Regular readers will know that we love our dividends at Simply Wall St, which is why it’s exciting to see Kainos Group plc (LON:KNOS) is about to trade ex-dividend in the next three days. The ex-dividend date occurs one day before the record date which is the day on which shareholders need to be on the company’s books in order to receive a dividend. The ex-dividend date is important because any transaction on a stock needs to have been settled before the record date in order to be eligible for a dividend. Therefore, if you purchase Kainos Group’s shares on or after the 24th of November, you won’t be eligible to receive the dividend, when it is paid on the 16th of December.
The company’s next dividend payment will be UK£0.078 per share, and in the last 12 months, the company paid a total of UK£0.23 per share. Based on the last year’s worth of payments, Kainos Group stock has a trailing yield of around 1.4% on the current share price of £15.87. If you buy this business for its dividend, you should have an idea of whether Kainos Group’s dividend is reliable and sustainable. That’s why we should always check whether the dividend payments appear sustainable, and if the company is growing.
View our latest analysis for Kainos Group
Dividends are typically paid from company earnings. If a company pays more in dividends than it earned in profit, then the dividend could be unsustainable. It paid out 75% of its earnings as dividends last year, which is not unreasonable, but limits reinvestment in the business and leaves the dividend vulnerable to a business downturn. It could become a concern if earnings started to decline. A useful secondary check can be to evaluate whether Kainos Group generated enough free cash flow to afford its dividend. Over the last year it paid out 53% of its free cash flow as dividends, within the usual range for most companies.
It’s encouraging to see that the dividend is covered by both profit and cash flow. This generally suggests the dividend is sustainable, as long as earnings don’t drop precipitously.
Click here to see the company’s payout ratio, plus analyst estimates of its future dividends.
Have Earnings And Dividends Been Growing?
Stocks in companies that generate sustainable earnings growth often make the best dividend prospects, as it is easier to lift the dividend when earnings are rising. If earnings fall far enough, the company could be forced to cut its dividend. That’s why it’s comforting to see Kainos Group’s earnings have been skyrocketing, up 28% per annum for the past five years. Earnings per share are growing at a rapid rate, yet the company is paying out more than three-quarters of its earnings.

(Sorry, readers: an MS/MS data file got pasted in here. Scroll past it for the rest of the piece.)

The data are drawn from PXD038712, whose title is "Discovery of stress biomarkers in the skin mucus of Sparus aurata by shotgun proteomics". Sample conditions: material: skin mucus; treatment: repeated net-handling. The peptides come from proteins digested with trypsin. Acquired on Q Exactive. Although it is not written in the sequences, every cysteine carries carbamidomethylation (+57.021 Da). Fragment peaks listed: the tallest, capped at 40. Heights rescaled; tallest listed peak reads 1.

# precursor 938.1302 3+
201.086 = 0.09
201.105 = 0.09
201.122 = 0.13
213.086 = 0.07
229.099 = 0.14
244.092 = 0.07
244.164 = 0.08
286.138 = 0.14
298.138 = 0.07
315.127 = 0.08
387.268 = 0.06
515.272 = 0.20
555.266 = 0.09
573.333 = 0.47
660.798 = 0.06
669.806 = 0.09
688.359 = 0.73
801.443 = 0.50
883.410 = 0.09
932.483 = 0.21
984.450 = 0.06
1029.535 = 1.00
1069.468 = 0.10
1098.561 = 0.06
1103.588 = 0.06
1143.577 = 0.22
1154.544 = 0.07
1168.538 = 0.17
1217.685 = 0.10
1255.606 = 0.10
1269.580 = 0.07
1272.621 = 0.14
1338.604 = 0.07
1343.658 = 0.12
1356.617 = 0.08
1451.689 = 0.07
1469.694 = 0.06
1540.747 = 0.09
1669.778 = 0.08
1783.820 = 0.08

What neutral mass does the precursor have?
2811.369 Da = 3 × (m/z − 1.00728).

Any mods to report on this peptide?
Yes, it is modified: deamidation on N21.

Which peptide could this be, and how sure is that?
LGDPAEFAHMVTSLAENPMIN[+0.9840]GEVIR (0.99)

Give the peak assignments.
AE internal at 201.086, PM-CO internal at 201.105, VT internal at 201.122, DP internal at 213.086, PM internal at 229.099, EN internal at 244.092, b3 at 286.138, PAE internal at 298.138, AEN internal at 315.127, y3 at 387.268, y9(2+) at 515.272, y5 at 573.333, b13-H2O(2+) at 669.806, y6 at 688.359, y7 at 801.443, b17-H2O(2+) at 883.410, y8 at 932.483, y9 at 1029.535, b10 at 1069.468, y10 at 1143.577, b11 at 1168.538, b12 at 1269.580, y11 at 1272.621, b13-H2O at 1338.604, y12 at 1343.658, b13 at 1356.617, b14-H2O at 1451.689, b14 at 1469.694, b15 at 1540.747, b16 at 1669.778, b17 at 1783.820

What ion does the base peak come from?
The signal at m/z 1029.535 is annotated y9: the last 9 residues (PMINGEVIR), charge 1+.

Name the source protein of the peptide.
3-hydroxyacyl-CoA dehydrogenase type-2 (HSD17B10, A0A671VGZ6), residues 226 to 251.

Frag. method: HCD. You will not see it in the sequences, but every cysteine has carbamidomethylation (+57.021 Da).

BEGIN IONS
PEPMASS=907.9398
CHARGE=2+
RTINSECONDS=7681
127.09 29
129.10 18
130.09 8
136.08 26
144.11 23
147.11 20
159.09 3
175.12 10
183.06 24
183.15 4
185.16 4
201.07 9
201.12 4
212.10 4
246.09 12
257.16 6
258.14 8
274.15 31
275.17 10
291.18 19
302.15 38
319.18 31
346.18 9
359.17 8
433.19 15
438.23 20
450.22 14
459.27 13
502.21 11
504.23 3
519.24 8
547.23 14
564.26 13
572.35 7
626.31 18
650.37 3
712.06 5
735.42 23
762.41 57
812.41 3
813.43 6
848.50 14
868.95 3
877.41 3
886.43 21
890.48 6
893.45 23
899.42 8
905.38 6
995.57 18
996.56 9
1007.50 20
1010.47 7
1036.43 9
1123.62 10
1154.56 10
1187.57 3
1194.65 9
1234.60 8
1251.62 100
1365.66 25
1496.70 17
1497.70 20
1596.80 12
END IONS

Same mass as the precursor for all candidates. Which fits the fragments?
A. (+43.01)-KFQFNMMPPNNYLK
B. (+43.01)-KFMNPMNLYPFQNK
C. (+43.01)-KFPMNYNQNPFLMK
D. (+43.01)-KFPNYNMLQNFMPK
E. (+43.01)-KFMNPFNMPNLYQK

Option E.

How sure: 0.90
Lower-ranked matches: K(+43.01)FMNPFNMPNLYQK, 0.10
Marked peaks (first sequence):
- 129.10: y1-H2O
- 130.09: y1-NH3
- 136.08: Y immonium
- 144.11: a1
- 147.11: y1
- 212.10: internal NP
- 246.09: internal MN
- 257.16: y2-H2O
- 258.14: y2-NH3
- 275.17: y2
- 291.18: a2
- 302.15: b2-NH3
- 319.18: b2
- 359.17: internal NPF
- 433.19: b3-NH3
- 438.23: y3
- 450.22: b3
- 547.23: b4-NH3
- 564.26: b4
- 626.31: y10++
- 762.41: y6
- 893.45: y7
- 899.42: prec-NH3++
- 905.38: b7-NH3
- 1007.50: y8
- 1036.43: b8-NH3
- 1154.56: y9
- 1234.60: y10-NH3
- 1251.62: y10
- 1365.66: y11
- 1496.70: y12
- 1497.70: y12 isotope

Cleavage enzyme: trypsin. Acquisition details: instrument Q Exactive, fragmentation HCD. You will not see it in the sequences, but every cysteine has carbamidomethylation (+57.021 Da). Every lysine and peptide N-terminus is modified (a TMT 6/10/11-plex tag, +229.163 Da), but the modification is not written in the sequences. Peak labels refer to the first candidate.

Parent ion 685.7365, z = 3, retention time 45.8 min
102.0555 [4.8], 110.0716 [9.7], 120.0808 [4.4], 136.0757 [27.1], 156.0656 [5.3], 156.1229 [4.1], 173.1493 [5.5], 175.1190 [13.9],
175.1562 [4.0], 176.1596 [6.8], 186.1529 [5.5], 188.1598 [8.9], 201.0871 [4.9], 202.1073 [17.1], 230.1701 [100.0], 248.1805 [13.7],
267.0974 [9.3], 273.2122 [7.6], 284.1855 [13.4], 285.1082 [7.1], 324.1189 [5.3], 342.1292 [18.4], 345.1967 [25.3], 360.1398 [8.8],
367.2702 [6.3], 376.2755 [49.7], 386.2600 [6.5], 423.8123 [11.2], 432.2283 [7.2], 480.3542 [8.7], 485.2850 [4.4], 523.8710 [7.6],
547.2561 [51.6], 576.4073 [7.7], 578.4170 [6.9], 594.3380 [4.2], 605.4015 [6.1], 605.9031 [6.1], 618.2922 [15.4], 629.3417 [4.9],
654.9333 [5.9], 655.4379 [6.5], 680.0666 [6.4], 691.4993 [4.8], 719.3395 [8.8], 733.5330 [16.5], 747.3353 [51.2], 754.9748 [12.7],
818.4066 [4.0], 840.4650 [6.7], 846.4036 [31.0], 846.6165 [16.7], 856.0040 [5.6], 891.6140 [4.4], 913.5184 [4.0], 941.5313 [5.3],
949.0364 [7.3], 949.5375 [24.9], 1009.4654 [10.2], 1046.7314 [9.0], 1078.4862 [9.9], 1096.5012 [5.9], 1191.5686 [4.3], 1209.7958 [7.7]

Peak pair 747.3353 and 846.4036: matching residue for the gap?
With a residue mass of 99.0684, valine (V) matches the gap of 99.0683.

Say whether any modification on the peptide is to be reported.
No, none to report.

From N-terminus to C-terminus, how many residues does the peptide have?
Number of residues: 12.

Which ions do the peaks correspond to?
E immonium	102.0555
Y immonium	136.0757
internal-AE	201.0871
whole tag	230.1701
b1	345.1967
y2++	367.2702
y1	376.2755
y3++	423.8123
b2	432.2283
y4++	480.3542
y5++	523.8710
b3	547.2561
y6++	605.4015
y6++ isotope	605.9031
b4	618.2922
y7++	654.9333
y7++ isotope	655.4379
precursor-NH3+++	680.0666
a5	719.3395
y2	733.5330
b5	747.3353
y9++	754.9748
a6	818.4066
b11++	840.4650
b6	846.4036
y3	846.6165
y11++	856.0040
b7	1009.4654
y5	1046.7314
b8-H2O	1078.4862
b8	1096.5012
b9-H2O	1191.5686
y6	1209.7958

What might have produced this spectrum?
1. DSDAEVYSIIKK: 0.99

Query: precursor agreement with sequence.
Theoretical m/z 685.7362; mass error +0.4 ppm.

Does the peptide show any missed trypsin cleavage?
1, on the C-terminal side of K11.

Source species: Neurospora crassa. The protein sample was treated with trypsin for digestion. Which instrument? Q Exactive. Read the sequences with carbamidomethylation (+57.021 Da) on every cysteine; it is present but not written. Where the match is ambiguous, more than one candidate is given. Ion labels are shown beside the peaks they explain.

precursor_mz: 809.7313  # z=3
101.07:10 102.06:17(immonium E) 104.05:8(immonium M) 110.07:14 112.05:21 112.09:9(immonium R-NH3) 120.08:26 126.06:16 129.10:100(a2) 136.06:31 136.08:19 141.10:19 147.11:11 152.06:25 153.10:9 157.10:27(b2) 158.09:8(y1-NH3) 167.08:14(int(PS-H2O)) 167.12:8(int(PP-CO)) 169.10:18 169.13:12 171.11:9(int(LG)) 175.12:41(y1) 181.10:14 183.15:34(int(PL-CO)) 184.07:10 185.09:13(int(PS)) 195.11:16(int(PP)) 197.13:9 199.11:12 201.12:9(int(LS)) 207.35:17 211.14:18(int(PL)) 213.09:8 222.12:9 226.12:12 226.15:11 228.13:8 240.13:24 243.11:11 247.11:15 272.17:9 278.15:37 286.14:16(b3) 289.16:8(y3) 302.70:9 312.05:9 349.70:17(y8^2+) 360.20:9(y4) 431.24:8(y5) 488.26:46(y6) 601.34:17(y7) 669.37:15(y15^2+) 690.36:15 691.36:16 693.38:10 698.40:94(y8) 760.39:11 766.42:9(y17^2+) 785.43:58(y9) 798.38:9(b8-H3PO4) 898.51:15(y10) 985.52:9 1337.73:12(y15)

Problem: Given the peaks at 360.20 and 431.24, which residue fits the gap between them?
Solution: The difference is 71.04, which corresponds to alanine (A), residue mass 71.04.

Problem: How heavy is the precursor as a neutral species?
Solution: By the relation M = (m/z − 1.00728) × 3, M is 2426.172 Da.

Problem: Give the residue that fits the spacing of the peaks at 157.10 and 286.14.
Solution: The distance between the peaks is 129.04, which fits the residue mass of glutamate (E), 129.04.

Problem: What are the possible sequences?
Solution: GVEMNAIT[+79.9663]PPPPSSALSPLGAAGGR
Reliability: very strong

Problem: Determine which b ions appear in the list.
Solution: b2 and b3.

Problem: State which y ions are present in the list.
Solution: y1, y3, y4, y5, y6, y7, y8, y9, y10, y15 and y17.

Many investors will assess a company’s dividend performance by evaluating how much the dividend payments have changed over time. Since the start of our data, seven years ago, Kainos Group has lifted its dividend by approximately 30% a year on average. It’s great to see earnings per share growing rapidly over several years, and dividends per share growing right along with it.
To Sum It Up
Should investors buy Kainos Group for the upcoming dividend? Higher earnings per share generally lead to higher dividends from dividend-paying stocks over the long run. That’s why we’re glad to see Kainos Group’s earnings per share growing, although as we saw, the company is paying out more than half of its earnings and cashflow – 75% and 53% respectively. Overall we’re not hugely bearish on the stock, but there are likely better dividend investments out there.
Curious what other investors think of Kainos Group? See what analysts are forecasting, with this visualisation of its historical and future estimated earnings and cash flow.
Generally, we wouldn’t recommend just buying the first dividend stock you see. Here’s a curated list of interesting stocks that are strong dividend payers.
Have feedback on this article? Concerned about the content? Get in touch with us directly. Alternatively, email editorial-team (at) simplywallst.com.
This article by Simply Wall St is general in nature. We provide commentary based on historical data and analyst forecasts only using an unbiased methodology and our articles are not intended to be financial advice. It does not constitute a recommendation to buy or sell any stock, and does not take account of your objectives, or your financial situation. We aim to bring you long-term focused analysis driven by fundamental data. Note that our analysis may not factor in the latest price-sensitive company announcements or qualitative material. Simply Wall St has no position in any stocks mentioned.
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